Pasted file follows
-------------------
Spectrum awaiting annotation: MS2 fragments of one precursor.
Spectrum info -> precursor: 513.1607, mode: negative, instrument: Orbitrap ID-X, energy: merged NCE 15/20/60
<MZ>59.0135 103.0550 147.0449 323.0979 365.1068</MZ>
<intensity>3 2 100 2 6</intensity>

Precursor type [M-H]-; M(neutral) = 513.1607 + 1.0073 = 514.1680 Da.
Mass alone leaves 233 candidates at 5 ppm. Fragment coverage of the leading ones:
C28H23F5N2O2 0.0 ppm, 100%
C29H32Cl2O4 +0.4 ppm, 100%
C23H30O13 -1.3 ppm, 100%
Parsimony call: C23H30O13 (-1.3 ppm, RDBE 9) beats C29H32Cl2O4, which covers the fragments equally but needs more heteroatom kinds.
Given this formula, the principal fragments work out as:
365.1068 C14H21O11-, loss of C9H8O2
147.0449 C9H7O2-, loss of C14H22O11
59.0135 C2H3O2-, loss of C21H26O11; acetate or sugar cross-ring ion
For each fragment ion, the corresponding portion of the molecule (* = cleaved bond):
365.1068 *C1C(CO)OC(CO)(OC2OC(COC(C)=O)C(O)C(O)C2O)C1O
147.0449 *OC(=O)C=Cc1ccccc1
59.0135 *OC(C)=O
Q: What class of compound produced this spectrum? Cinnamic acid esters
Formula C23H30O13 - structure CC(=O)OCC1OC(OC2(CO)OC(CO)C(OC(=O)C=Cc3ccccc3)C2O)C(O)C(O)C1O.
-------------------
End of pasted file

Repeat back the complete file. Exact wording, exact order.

Spectrum awaiting annotation: MS2 fragments of one precursor.
Spectrum info -> precursor: 513.1607, mode: negative, instrument: Orbitrap ID-X, energy: merged NCE 15/20/60
<MZ>59.0135 103.0550 147.0449 323.0979 365.1068</MZ>
<intensity>3 2 100 2 6</intensity>

Precursor type [M-H]-; M(neutral) = 513.1607 + 1.0073 = 514.1680 Da.
Mass alone leaves 233 candidates at 5 ppm. Fragment coverage of the leading ones:
C28H23F5N2O2 0.0 ppm, 100%
C29H32Cl2O4 +0.4 ppm, 100%
C23H30O13 -1.3 ppm, 100%
Parsimony call: C23H30O13 (-1.3 ppm, RDBE 9) beats C29H32Cl2O4, which covers the fragments equally but needs more heteroatom kinds.
Given this formula, the principal fragments work out as:
365.1068 C14H21O11-, loss of C9H8O2
147.0449 C9H7O2-, loss of C14H22O11
59.0135 C2H3O2-, loss of C21H26O11; acetate or sugar cross-ring ion
For each fragment ion, the corresponding portion of the molecule (* = cleaved bond):
365.1068 *C1C(CO)OC(CO)(OC2OC(COC(C)=O)C(O)C(O)C2O)C1O
147.0449 *OC(=O)C=Cc1ccccc1
59.0135 *OC(C)=O
Q: What class of compound produced this spectrum? Cinnamic acid esters
Formula C23H30O13 - structure CC(=O)OCC1OC(OC2(CO)OC(CO)C(OC(=O)C=Cc3ccccc3)C2O)C(O)C(O)C1O.